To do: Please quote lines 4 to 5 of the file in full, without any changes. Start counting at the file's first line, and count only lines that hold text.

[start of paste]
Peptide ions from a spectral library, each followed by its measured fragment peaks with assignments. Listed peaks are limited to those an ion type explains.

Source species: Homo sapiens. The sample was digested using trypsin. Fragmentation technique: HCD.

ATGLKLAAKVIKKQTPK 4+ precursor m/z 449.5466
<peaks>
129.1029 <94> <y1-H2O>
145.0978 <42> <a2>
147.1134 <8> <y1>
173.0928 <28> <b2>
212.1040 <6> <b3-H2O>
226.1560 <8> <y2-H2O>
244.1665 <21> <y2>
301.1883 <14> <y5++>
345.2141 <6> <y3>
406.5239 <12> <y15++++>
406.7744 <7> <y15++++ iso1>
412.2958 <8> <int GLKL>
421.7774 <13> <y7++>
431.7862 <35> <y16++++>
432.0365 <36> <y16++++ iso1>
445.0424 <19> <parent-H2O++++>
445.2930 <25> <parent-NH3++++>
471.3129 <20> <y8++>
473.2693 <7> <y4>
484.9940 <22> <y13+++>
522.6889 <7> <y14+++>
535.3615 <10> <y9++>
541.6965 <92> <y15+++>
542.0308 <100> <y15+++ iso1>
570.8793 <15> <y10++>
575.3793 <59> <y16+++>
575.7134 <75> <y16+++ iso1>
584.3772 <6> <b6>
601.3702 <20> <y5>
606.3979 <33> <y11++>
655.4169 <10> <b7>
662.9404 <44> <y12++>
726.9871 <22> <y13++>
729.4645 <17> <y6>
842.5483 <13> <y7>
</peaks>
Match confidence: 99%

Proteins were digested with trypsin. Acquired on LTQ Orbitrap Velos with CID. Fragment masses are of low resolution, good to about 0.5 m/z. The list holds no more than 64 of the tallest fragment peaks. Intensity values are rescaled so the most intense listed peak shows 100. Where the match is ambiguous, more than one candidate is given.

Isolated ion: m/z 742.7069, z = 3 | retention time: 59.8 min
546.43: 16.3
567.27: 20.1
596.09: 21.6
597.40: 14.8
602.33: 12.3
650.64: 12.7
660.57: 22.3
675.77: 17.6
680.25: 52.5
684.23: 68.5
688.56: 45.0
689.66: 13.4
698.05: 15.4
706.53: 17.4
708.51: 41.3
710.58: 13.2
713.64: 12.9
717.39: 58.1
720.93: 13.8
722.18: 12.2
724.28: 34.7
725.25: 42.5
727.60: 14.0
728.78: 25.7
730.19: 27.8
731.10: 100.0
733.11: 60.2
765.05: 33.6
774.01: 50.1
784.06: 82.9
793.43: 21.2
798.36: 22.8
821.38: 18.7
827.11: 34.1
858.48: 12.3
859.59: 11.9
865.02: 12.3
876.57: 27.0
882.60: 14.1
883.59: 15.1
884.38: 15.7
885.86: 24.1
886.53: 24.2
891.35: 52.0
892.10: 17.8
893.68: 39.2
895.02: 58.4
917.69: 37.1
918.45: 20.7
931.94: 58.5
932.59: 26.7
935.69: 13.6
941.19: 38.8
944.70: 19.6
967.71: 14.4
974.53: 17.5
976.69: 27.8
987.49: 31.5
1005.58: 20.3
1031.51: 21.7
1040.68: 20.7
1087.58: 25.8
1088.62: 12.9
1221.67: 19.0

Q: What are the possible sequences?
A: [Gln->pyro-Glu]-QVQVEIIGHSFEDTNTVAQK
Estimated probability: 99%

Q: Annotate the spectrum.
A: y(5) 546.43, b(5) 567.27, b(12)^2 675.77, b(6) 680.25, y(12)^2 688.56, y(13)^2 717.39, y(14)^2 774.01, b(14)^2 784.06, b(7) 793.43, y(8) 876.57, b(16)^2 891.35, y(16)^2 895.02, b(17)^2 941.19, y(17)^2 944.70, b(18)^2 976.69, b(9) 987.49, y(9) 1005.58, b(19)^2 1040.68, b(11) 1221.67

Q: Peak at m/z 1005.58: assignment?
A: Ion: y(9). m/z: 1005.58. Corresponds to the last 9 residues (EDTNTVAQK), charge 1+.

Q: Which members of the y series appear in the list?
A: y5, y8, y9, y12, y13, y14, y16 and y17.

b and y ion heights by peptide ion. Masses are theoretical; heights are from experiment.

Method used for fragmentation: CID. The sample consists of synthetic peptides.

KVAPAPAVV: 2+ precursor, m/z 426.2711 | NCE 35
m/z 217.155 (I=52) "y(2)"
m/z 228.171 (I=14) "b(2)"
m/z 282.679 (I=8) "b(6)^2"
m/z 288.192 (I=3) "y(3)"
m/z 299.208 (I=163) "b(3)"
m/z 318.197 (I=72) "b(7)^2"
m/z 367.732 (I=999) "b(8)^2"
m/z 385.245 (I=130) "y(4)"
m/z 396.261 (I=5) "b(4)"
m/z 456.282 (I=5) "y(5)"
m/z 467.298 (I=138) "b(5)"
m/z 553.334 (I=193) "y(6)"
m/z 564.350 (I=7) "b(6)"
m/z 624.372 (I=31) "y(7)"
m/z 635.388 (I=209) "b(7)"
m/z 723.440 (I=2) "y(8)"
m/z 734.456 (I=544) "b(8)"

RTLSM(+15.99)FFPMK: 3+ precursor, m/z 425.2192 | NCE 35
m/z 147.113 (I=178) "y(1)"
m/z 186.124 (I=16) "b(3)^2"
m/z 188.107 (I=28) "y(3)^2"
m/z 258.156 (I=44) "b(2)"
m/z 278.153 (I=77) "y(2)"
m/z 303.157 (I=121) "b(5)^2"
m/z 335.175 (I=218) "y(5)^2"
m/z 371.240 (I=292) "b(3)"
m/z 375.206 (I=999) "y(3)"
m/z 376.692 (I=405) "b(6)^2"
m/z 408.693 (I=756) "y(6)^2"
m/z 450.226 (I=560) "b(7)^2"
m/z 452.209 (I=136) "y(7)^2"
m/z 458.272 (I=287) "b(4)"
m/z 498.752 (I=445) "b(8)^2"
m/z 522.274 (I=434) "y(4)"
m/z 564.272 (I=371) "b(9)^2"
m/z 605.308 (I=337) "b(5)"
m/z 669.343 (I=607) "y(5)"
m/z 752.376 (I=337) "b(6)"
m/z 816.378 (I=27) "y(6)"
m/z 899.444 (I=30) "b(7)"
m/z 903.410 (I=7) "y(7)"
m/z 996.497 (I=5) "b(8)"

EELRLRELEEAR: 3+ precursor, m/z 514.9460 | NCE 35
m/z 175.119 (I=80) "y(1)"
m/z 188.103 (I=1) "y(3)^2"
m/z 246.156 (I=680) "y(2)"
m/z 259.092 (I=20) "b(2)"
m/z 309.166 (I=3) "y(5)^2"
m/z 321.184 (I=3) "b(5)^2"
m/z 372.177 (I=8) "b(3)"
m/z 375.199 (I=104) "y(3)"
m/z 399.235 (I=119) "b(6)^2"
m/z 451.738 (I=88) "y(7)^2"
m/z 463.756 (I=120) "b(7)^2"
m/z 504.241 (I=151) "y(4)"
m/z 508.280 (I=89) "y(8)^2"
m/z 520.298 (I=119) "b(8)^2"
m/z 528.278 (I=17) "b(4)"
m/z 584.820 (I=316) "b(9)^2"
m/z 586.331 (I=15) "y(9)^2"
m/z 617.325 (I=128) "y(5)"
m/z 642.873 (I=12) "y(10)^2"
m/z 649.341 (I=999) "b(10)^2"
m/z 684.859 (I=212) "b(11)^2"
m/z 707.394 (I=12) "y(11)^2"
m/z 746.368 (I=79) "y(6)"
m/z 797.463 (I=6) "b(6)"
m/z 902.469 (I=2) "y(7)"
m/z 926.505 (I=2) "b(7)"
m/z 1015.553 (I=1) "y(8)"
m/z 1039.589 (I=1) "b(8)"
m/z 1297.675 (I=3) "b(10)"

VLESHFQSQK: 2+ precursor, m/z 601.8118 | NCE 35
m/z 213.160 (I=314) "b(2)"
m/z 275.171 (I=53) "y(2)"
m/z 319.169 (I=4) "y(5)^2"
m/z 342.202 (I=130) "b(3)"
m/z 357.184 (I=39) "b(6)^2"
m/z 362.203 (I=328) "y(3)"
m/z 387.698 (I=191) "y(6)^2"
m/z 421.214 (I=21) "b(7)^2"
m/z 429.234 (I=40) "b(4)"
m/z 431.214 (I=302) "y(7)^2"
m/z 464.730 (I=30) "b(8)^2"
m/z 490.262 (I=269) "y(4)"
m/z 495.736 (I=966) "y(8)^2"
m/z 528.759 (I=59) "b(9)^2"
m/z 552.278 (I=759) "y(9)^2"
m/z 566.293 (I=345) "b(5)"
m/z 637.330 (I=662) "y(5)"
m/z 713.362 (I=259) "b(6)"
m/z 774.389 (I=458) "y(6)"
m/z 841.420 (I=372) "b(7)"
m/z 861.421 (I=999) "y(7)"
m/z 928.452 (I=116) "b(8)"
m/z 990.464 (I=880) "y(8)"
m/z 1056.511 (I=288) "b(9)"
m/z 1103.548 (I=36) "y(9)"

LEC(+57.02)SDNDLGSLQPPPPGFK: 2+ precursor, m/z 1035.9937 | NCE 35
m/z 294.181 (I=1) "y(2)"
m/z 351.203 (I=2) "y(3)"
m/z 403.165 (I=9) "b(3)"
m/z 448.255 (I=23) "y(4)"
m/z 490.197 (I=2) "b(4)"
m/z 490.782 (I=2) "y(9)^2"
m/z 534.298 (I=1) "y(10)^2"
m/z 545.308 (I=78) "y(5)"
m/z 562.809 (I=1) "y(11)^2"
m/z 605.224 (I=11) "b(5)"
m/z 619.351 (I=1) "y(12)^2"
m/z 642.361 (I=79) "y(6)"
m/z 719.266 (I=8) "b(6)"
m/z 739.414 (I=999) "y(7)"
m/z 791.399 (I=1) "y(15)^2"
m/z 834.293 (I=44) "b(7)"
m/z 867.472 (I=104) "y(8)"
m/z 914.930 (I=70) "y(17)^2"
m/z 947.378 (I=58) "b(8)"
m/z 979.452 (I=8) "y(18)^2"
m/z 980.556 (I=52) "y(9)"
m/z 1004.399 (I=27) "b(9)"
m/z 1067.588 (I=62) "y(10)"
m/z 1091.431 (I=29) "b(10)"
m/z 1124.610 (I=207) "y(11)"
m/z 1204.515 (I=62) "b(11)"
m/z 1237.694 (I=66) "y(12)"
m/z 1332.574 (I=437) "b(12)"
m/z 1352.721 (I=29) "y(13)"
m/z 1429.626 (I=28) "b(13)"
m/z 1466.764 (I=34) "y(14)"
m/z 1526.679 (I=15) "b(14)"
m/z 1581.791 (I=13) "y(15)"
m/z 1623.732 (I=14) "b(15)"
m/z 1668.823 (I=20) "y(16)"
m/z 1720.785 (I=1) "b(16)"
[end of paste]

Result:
<peaks>
129.1029 <94> <y1-H2O>